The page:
As a MacGyver fan, I find it easier to perform “MacGyverisms” via the Leatherman Tool than the Swiss Army Knife. Although the kind of Swiss Army Knives most MacGyver fans here in the Philippines can afford during the mid to late 1980s are Chinese knock-offs that easily break. Genuine Victorinox and Wenger Swiss Army Knives are far more expensive to own by the average Filipino MacGyver fan and explains why genuine Swiss Army Knives here in the Philippines during the mid 1980s are sold and displayed in business establishments that also sell genuine up-market Swiss watches like Tag Heuer, etc. Though somewhat an unfair comparison, the original genuine Leatherman Tool I got at the time was something I won for free from a radio station contest. But – after all these years - I am still dying to know why Angus MacGyver chose the Swiss Army Knife as his trusty “tool” instead of the Leatherman Tool? 

Saturday, May 24, 2014

Will The New MacGyver App Bring In New Fans?

Though this 1980s era primetime TV character is only of significance to anyone over 30 years of age, but will the new MacGyver app give a new lease of life – and new fans – to super-agent Angus MacGyver?

By: Ringo Bones

According to an interview by TMZ on Richard Dean Anderson – the actor who played MacGyver - back in May 21, it seems that Anderson will receive some royalties on the new MacGyver app. But more importantly, it’s not just anyone over 30 years of age that will be more than a bit curious to check out the new app – it also raises the potential for a new generation of fans to be interested in super-agent Angus MacGyver.

Yep, it seems that everyone over 30 years of age will be the most happy to know that Angus MacGyver (though he still probably doesn’t like to be called by his first name because he thinks its “uncool”) has found a second life on the iOS App Store. FairPlay Media Limited has released a few days ago MacGyver Deadly Descent for both Android and iOS devices. The game is based on the primetime hit 1980s television show starring Richard Dean Anderson as a very resourceful and cleaver special agent who can build almost anything with whatever is at hand; though his phobia with guns caused by a childhood accident is probably his only weakness.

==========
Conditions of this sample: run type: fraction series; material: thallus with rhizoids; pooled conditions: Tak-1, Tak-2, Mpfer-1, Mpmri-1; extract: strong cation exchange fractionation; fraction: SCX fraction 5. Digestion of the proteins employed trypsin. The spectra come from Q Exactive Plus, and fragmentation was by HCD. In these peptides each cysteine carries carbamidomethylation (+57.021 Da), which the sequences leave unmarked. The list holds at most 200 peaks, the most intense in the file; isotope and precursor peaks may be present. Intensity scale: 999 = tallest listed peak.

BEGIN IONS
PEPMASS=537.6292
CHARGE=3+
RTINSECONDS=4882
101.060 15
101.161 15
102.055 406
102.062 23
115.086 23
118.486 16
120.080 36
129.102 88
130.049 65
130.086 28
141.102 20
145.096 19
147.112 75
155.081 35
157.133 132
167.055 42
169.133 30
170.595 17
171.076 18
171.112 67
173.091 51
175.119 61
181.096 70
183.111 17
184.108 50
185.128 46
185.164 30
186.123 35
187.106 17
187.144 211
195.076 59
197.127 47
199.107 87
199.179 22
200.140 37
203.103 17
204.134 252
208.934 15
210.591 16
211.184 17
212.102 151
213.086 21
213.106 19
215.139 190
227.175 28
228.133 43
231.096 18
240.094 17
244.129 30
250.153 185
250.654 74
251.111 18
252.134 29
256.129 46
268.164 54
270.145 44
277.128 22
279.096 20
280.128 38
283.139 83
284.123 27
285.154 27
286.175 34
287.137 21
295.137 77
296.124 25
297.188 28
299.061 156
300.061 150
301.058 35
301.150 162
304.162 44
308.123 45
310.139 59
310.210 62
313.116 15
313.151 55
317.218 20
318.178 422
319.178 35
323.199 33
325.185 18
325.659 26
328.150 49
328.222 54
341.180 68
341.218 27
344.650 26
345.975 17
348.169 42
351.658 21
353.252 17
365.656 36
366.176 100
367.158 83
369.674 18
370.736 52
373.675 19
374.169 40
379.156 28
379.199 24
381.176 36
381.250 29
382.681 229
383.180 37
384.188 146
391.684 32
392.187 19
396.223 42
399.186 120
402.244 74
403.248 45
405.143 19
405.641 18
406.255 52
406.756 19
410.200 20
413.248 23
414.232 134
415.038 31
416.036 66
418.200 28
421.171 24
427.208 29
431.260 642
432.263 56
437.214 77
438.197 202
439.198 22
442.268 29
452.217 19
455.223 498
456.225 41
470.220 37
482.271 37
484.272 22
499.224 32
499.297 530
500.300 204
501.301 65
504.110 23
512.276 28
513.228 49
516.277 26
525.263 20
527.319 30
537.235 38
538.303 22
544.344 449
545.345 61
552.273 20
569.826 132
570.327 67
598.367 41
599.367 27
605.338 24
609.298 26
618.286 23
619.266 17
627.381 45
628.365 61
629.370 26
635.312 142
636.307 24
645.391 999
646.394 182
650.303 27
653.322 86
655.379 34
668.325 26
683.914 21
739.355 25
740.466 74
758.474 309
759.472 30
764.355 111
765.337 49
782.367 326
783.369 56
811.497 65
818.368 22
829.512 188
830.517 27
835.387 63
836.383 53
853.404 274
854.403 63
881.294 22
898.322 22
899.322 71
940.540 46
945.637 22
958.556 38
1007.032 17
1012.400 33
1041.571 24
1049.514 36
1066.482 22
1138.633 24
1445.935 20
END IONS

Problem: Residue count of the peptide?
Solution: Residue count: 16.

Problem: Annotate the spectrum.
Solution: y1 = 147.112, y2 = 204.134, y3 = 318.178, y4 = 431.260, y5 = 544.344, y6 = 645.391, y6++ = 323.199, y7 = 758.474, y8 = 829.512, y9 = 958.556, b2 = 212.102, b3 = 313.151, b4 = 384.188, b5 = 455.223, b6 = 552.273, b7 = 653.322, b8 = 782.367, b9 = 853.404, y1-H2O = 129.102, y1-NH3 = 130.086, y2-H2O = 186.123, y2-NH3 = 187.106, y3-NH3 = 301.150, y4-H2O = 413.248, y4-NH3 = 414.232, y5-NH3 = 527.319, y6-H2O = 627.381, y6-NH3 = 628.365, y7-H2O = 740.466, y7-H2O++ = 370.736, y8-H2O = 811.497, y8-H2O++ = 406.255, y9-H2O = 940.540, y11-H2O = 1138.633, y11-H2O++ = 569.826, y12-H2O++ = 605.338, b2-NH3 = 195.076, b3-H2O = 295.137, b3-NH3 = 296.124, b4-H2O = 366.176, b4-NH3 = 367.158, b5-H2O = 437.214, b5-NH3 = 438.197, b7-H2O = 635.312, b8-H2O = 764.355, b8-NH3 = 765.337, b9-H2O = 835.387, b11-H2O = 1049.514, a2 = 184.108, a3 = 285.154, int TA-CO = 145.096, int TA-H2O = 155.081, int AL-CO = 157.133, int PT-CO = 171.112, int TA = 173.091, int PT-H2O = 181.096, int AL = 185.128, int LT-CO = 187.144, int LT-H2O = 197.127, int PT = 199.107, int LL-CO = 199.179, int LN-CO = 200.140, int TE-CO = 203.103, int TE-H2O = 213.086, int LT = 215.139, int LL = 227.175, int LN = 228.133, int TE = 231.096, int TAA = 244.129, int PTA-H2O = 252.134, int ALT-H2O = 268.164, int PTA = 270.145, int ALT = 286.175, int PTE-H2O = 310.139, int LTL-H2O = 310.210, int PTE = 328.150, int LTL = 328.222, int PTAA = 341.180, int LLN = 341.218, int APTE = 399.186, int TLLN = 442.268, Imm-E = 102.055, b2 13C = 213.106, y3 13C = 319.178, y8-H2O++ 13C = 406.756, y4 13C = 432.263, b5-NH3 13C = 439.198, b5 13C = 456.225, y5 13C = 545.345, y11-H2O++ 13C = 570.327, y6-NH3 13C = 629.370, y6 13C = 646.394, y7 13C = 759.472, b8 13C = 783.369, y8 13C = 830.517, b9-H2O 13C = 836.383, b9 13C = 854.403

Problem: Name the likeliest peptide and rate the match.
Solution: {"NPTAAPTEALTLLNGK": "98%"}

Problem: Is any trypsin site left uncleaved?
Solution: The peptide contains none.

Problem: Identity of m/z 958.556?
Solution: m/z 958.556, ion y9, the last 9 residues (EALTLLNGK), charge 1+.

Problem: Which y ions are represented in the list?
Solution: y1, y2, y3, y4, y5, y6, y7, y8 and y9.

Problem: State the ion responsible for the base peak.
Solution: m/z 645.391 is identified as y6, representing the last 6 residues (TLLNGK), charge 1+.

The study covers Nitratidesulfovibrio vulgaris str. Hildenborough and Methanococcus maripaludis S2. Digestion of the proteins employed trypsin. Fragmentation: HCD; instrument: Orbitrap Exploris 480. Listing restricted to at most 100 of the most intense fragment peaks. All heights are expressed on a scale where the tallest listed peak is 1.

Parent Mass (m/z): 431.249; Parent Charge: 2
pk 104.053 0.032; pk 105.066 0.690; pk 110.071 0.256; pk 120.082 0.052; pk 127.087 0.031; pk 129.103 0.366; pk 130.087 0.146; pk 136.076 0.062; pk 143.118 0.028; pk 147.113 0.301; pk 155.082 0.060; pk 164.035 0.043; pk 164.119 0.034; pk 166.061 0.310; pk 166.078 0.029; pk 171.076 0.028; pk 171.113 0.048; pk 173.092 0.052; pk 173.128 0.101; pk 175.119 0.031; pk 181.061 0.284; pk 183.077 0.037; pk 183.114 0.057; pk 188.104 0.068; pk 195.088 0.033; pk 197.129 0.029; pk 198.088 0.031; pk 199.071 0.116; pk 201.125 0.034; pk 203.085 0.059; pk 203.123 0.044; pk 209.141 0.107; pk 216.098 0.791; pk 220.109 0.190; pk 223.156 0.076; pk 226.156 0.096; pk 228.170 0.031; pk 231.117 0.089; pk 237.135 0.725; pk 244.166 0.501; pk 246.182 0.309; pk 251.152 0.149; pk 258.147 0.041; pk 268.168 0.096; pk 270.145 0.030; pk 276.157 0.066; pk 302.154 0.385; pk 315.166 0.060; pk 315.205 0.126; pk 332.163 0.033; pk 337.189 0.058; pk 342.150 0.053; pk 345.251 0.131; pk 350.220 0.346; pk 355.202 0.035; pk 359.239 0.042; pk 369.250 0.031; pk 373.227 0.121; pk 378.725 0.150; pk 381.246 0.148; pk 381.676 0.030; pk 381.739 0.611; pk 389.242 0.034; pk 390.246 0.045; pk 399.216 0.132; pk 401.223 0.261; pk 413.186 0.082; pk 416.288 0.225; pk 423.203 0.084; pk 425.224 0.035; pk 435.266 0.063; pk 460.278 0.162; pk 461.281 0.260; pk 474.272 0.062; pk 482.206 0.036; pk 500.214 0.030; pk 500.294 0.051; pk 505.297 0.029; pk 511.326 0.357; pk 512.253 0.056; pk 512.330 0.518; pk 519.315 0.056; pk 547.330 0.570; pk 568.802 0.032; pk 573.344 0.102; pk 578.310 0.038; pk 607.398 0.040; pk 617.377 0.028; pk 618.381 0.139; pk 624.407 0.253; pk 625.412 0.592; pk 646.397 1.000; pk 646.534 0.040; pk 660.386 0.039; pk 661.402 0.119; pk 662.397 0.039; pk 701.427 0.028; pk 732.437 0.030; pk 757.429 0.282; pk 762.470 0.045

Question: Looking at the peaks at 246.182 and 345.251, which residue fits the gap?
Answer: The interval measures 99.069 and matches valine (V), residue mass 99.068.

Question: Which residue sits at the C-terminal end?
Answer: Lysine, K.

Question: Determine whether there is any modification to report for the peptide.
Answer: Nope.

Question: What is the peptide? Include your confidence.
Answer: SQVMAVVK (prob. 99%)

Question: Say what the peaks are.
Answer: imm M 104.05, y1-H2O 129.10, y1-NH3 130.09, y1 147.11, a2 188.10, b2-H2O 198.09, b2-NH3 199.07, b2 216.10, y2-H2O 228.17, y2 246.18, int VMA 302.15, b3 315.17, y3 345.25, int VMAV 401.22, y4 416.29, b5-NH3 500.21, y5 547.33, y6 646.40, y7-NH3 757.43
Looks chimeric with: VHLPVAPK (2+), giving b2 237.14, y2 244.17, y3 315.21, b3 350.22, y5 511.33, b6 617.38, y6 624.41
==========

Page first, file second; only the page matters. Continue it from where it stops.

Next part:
The game itself is nothing special in comparison to whatever’s already out there, but it is an official MacGyver release with the blessing of the series creator Lee David Zlotoff. Even though actor Richard Dean Anderson receives royalties, a significant portion of the proceeds will also go to the MacGyver Foundation, which – like the game – encourages people to solve their own problems “using only the resources at hand, particularly in the face of a crisis”. Just like the TV MacGyvers’ The Phoenix Foundation.

MacGyver Deadly Descent is a puzzle game where players must help MacGyver to stop a computer virus that is affecting the top secret D.A.W.N. Laboratories. The game features six different puzzle categories that players must solve to help in the rescue of the scientists who are trapped underground before they run out of air. Though the game is fairly straightforward, a thorough knowledge of the MacGyver TV series – and physical science in general – can be a big help.

Upon release of the MacGyver app, series creator Lee David Zlotoff even issued a message of thanks that goes: “I cannot begin to express humbled I am at the way you have embraced MacGyver as a fun and entertaining character, and how so many of you around the world have been inspired to make him a part of your lives, if not your vocabulary. Never in my wildest dreams when I was writing the pilot could I have imagined what MacGyver would become.”